Wish you had a salt water pool? Want to learn how to take care of a salt water pool? You’ve come to the right place! Hayward is an innovator in salt water sanitization and an expert in salt water pool maintenance.

Hayward’s industry leading residential and commercial salt water pool systems turn your pool salt into a self-regenerating supply of pure chlorine for clean, clear, and luxuriously soft pool and spa water. Along with easy maintenance, it’s no wonder so many pool owners are converting their traditional chlorine pools to salt water pools!

Maintaining a Salt Water Pool

To maintain a salt water pool you’ll need to keep your filter, pump, and skimmer clean and in good operating condition. With salt water pools, you must inspect the salt chlorinator cell and replace it when needed. Test regularly for proper water chemistry to maintain clean, clear pool water.

Salt Water Pool Chemistry Tips

Using a salt water pool test strip, test your water for free chlorine, salt, pH levels, total alkalinity, stabilizer, and total hardness. Use our online Water Chemistry Calculator to help make those adjustments and balance your pool water.

Following severe weather or times where the load is increased such as pool parties, be sure to test again to maintain your pool’s water chemistry within proper levels. Once you have tested your pool, balance as needed.

Did You Know?

The salinity level in ocean water is 31,000 ppm, but the level in a salt water pool is much lower — only 3,000ppm. That’s less than the salinity level of human tears!

Common Salt Water Pool Care Concerns

1. What’s the difference between a salt water pool and a traditional chlorinated pool?

In a traditional pool, chlorine is added directly to the pool water. Advancements in the pool industry have led to a simpler and safer alternative. Salt water chlorination is a natural and more convenient sanitization method. Salt is dissolved in the pool and our system converts it into just the right amount of chlorine for clean, clear, and luxuriously soft water.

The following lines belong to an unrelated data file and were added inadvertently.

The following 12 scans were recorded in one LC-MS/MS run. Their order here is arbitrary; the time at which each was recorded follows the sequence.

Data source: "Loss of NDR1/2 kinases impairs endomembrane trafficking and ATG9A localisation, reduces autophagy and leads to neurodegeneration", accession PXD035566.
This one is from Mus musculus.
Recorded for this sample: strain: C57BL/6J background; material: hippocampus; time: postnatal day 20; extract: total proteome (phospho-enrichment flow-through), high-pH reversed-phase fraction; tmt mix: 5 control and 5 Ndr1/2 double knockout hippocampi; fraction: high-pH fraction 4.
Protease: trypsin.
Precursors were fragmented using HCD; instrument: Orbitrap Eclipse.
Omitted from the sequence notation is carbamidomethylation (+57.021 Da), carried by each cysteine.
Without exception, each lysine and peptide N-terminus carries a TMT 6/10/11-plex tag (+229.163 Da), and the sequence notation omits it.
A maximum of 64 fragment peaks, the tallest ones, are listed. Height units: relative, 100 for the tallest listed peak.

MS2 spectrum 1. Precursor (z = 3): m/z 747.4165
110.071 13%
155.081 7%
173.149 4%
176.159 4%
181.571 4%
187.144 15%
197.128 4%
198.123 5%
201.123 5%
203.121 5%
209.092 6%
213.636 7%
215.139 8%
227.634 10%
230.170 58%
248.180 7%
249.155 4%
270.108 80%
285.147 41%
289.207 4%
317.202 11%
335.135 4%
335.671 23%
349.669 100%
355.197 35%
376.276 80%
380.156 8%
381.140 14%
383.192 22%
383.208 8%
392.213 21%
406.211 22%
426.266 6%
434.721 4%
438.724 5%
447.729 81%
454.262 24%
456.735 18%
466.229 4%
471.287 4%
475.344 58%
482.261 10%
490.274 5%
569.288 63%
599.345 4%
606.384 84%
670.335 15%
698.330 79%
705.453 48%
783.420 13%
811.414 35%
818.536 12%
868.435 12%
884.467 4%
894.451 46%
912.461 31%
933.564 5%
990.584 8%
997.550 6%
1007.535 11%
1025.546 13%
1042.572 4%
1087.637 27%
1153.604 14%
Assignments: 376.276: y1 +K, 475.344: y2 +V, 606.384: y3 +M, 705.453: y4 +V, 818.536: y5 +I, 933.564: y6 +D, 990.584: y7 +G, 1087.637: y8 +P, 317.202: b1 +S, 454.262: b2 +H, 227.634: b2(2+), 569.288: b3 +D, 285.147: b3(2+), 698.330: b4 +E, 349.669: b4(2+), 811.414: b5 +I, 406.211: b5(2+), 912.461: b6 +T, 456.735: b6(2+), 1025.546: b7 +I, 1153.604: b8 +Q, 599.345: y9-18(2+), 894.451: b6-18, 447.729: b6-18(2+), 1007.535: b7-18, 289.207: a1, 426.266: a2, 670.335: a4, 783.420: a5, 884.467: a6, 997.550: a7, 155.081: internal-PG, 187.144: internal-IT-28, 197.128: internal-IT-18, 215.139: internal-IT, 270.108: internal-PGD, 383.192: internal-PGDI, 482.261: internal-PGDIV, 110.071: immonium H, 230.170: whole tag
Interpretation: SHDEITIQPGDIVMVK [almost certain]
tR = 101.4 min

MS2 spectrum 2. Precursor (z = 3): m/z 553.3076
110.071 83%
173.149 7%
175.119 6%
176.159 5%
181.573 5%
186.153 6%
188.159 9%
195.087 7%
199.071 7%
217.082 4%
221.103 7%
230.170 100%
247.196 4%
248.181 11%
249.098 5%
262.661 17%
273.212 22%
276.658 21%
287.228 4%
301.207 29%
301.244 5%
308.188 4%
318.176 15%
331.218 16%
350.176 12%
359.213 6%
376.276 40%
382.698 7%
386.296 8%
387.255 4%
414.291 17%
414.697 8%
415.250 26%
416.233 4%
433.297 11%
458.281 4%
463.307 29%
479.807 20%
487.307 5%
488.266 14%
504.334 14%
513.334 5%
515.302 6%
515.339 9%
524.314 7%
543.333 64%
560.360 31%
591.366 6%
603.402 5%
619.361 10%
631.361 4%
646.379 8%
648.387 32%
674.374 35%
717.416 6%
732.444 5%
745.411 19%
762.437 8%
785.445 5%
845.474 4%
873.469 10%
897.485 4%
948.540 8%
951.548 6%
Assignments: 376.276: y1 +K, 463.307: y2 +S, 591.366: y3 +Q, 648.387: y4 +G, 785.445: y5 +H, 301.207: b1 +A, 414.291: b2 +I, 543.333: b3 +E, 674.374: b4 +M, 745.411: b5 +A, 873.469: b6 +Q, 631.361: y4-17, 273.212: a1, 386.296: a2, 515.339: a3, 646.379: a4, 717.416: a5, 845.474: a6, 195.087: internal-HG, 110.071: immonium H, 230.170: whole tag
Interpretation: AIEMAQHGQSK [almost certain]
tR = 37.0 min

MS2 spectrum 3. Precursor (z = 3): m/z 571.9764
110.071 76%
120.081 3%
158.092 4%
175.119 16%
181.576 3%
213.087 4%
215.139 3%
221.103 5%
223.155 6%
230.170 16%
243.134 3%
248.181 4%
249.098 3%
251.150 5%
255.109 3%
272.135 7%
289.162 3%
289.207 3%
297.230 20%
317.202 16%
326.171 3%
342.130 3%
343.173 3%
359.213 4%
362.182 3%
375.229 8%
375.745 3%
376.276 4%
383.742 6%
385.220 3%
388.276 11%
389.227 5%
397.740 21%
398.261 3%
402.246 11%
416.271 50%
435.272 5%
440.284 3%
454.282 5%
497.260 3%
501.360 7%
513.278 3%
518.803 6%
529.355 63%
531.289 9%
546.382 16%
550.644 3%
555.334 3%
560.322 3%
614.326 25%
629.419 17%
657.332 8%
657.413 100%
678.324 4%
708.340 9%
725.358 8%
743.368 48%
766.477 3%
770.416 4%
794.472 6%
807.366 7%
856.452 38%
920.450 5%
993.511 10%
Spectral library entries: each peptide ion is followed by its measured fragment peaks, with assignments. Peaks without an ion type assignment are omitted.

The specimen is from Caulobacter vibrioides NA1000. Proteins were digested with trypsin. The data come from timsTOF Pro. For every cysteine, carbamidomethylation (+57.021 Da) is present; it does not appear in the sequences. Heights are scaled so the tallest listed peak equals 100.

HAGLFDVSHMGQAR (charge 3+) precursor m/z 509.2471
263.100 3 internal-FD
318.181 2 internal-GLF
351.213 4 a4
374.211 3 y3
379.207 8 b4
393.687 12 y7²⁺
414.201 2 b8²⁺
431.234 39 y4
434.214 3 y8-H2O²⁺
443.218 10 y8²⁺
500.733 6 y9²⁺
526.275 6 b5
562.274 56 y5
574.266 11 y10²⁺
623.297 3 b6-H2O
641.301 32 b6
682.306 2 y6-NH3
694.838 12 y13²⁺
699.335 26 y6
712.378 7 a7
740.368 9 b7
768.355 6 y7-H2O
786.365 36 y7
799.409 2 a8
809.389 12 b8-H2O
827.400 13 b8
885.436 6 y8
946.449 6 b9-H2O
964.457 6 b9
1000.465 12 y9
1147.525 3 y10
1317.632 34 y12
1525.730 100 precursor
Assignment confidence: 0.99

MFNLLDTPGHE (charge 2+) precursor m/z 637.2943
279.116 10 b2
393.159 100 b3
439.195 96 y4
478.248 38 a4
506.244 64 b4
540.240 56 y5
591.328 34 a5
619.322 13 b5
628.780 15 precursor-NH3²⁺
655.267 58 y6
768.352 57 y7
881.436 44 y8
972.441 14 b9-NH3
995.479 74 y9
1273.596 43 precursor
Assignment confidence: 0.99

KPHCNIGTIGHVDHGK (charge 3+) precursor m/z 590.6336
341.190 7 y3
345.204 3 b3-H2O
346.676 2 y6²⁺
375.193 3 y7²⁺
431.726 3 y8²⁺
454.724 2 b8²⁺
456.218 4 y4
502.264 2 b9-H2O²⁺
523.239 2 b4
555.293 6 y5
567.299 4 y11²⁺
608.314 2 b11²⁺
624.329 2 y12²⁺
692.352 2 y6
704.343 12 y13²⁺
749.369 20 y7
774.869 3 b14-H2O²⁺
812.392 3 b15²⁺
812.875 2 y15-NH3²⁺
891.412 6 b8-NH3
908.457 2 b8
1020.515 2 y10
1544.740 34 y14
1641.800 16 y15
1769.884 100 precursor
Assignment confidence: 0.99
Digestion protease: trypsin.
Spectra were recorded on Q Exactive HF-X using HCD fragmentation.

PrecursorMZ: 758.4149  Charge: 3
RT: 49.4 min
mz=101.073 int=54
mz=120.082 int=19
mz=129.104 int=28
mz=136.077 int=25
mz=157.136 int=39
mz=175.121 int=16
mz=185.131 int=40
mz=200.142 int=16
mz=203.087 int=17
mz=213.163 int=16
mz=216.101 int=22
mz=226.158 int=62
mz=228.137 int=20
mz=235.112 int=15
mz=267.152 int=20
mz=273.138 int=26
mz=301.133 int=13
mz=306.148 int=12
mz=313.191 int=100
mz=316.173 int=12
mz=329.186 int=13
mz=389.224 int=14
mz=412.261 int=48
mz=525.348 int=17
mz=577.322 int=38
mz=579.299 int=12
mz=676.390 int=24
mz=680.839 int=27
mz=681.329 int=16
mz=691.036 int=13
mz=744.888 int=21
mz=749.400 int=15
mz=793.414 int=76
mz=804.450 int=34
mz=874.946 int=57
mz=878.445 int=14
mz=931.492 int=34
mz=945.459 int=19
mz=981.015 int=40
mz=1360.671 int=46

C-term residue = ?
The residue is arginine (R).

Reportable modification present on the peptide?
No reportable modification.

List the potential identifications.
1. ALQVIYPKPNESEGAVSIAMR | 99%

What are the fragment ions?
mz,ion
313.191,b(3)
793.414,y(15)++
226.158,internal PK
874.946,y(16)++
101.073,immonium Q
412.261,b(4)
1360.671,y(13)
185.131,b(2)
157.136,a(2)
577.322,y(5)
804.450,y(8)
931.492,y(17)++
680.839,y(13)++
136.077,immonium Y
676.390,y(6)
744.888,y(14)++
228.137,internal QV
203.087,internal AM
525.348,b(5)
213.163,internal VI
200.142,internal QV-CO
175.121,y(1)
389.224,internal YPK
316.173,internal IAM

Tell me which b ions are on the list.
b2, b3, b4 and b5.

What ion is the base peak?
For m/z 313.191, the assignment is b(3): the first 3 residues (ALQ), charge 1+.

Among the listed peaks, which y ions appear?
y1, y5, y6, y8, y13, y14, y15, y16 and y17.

2. Is a salt water pool easier to maintain?

Yes, a salt water pool is easier to maintain! There’s no need to purchase, store and add chlorine to your pool. Simply add salt and your pool’s salt chlorinator will do all the work of making chlorine. While all pools require chemicals to maintain clean, clear water, salt water pools are more stable than traditional chlorinated pools, so they require fewer chemicals.

3. Is a salt water pool less expensive to maintain?

Yes, a salt water pool has a reduced cost of operation as compared to a traditional chlorinated pool. This cost savings is primarily because chlorine is generated from salt and there is no need to buy chlorine. Additionally, salt water pools require fewer chemicals to keep the water clean and clear.

4. Is a salt water pool, salty?

Not at all! In fact, your pool’s salinity level is about 1/12 of the salinity of the ocean and a drop of water from a salt water pool has less salt than that found in a human tear. In addition, salt water is soft and feels really good on your family’s skin!

5. How much salt does the system require?

Salt Systems work best with approximately 3200 parts per million (ppm) of salt, which is roughly the equivalent to a teaspoon of salt per gallon. However, all Hayward Salt Systems are designed to operate with salt levels anywhere from 2700 ppm to 3400 ppm. When salt levels are outside this range, our various salt systems provide a means (typically an LED light) to alert you to the need to adjust your salt level.

6. What does it mean if my salt water pool is cloudy?

Regardless of pool type, cloudy water is often a sign of a chlorine deficiency or poor filtration and circulation. Be sure to diagnose the issue by checking your pool’s chemistry first and then adjust the chemistry as needed. In a salt water pool, the salt level may be insufficient or there may be a problem with the salt chlorinator. Keep your pool filter clean and run your system so that all the water is turned over once a day.

7. Is it hard to convert a traditional chlorinated pool to a salt water pool?

Not at all! Read our blog How to Convert to a Salt Water Pool for 8 easy steps to a new salt water pool.

Comfort, Convenience, and Cost Savings

Moving from a traditionally chlorinated pool to a luxurious salt water pool has never been easier. Whether you have a small backyard pool or a large commercial swimming pool, you can enjoy the many benefits of salt water swimming pools: comfort, convenience, and cost-savings.

Hayward makes it easy! Visit our Salt Water Pools page for helpful information to get you started and contact your Hayward Dealer for assistance today.